2. Read between the lines

As mentioned above, the media thrives on readership numbers. The more, the merrier. And using big, exciting, descriptive words is one way of attracting viewership. To fully comprehend the article, you need to look past all the flowery adjectives and focus on only the facts. The facts make the article, and the facts are what you need when concerned with volcanic eruptions. Don’t get side-tracked by the colourful language!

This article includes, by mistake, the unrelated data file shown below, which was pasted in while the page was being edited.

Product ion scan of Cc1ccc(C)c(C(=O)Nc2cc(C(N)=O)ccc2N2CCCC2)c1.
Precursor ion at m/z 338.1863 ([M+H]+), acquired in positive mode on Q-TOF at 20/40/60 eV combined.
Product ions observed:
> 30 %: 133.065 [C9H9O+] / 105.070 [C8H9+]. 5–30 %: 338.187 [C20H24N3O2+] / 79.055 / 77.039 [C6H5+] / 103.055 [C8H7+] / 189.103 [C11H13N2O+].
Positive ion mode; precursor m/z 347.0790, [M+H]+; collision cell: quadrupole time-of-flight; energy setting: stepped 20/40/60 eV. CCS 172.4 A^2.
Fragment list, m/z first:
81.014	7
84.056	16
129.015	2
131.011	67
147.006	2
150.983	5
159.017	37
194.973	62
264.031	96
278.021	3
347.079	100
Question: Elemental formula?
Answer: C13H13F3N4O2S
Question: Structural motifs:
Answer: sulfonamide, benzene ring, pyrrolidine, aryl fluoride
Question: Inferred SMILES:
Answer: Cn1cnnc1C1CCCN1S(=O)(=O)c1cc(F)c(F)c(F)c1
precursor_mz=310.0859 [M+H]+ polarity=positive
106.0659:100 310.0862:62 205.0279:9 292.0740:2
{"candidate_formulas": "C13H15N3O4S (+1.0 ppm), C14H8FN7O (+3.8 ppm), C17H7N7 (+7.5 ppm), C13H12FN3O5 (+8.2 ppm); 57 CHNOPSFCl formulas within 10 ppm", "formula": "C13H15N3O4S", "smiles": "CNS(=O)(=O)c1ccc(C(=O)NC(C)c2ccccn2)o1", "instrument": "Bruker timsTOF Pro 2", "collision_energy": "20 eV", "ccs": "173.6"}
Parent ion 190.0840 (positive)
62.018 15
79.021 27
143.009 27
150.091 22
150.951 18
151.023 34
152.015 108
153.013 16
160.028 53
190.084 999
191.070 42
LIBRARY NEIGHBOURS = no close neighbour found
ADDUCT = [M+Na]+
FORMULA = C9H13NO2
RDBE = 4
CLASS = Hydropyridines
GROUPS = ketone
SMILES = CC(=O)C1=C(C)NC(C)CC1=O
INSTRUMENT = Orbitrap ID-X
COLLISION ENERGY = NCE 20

3. Cross-check with other articles

It is always a good idea to read more than one article when searching for the truth, aka facts. If only one article has reported something of substantial impact, and no other media outlet has mentioned it, you might need to reconsider if what is being reported is fact. The best thing to do when coming across an article of a volcanic eruption is to Google it, and see what other articles and news come up. That way, you can cross-check facts, numbers, and cited people and sources. Sometimes, articles like to add random facts and tie them to other quotes by experts. Don’t accept anything blindly on faith, and question, question, question everything! Curiosity broadens the mind. It’s what science is all about!


4. Go straight to the primary origin of information.